As usual, Daan only found the idea of making a new album interesting if there was a new direction, an adventure, something he’d never done before. After indie, electro, rock, or classic intimacy, it was time to return to his own musical roots.

For ‘Simple’, he went in search of the roots of songs from his own repertoire. For ‘Le Franc Belge’ that became the sounds of his childhood in the ’70’s. The sounds of Paris, French chanson and ‘le cinéma’, but equally the sound of rattling rock-basements, epic westerns & smoky nightclubs.

The Baroque-poppy ‘The Gates’, and the horse-whinny cheered ‘Irrelevant’ are vintage-Daan, but then with well orchestrated strings and brilliant brass. Partly in French, partly in English.

The lyrics go deeper than ever. The contrast between Daan’s English lyrics and the French ones he wrote with filmmaker Thierry Dory, provide sharp contrasts: wild vs wise, heaven vs hell, child vs man, man vs woman, fantasy vs fatalism, love vs lust …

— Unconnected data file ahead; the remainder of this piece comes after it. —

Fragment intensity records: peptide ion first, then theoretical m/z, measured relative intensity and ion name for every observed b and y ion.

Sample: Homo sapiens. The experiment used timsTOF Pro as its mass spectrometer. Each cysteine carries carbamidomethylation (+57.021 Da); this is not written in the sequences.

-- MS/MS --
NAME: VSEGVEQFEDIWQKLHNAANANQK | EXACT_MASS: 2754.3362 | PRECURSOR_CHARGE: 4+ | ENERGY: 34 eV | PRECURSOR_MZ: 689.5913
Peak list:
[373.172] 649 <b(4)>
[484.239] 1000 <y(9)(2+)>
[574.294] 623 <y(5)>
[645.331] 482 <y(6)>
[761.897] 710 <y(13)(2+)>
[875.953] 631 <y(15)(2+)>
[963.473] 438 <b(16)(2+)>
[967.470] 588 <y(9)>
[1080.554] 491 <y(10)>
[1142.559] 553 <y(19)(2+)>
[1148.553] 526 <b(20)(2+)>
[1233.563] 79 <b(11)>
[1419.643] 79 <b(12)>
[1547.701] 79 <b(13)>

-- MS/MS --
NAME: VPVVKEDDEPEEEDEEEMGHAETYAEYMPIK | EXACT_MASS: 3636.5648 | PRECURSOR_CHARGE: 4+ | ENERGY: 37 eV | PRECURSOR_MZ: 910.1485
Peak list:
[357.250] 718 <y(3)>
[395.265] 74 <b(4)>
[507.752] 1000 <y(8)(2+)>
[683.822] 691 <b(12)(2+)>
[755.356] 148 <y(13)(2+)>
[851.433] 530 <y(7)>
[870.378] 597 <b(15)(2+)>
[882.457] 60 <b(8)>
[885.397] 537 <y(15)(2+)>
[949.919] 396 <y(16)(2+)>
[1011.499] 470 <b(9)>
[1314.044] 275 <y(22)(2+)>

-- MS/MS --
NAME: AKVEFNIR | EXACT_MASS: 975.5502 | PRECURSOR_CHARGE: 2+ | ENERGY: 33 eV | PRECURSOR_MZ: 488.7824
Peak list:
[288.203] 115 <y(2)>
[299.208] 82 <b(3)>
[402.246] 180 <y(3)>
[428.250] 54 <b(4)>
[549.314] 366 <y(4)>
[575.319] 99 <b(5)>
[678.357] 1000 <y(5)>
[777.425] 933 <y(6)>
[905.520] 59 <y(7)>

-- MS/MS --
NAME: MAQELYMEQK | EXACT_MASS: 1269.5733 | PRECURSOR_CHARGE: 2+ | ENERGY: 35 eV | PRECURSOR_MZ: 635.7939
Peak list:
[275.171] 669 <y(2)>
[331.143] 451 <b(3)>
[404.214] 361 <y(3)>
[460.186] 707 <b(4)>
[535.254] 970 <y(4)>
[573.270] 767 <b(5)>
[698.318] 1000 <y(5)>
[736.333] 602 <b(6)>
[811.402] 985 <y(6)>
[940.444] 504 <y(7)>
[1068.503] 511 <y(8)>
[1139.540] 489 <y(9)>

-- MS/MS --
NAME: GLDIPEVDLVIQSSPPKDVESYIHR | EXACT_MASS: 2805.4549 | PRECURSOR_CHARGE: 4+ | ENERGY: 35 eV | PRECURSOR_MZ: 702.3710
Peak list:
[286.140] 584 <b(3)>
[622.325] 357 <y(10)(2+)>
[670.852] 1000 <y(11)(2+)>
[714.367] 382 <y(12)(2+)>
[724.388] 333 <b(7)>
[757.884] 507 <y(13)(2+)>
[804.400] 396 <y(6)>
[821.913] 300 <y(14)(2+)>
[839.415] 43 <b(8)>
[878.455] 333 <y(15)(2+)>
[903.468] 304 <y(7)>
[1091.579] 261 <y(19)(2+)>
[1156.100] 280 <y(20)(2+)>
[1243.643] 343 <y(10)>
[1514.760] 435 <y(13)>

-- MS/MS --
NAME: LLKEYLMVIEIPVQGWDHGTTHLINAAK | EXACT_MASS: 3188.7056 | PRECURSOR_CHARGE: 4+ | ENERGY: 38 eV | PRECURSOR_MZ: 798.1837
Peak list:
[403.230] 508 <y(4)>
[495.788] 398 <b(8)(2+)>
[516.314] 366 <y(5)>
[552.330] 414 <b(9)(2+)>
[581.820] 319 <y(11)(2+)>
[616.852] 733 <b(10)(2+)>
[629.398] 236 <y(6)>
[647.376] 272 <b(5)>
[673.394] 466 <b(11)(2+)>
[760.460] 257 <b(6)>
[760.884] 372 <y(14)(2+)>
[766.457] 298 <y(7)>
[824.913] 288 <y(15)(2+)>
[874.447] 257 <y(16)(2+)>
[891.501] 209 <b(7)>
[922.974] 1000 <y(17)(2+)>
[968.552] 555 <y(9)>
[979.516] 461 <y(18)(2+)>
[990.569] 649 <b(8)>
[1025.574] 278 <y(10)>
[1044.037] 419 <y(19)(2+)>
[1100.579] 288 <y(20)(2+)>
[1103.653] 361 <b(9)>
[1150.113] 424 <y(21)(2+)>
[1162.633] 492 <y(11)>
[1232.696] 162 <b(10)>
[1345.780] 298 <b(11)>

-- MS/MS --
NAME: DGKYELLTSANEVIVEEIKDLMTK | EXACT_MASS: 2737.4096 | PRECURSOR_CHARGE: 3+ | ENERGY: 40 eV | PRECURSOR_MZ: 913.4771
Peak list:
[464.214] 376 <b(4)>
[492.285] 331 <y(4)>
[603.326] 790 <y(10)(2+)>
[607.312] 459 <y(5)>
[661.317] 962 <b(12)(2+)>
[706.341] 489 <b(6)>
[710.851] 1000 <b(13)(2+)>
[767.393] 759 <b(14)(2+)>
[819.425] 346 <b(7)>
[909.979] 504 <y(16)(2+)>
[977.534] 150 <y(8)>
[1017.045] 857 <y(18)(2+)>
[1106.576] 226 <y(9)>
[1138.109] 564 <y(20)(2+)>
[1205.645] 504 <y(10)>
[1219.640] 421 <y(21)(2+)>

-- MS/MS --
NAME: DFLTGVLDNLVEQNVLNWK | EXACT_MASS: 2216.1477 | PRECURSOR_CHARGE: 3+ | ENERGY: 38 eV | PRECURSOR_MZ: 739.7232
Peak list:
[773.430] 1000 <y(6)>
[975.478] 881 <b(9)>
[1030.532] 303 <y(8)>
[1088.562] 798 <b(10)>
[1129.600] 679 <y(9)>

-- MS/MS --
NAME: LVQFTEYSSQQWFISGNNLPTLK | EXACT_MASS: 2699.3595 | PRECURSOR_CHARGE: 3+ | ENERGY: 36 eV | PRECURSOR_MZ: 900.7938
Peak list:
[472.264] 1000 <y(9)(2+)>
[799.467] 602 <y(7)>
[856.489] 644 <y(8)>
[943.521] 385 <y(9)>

‘Le Franc Belge’ is not only a surprising, adventurous logical successor to Daan’s previous album but more of a reaction to it. The acoustic approach of ‘Simple’ now opens more complex doors. Doors to towering palaces of sound and ideas. Never before has a Daan album sounded so grandiose, epic and self-assured.

Isolde Lasoen (drums, percussion and retro-French backings ), Jean-François Assy (cello), and co-producer Jeroen Swinnen (all sorts of keys) received reinforcement from Geoffrey Burton (guitar), brass led by established name Jo Hermans, Jef Neve (piano), a string orchestra, and all that mixed with the crème de la crème of Brussels’ jazz scene and a series of intriguing figures from the Carpathian Mountains.

With ‘Le Franc Belge’, Daan trots through 40 years of musical heritage like the love-child of Lee Marvin and Françoise Hardy, and adds a frantically exciting new chapter to his own musical Tower of Babylon. A lively and cool introduction to ‘How Not To Get Bored By Life’.

More Info & Tickets: Spirit Of 66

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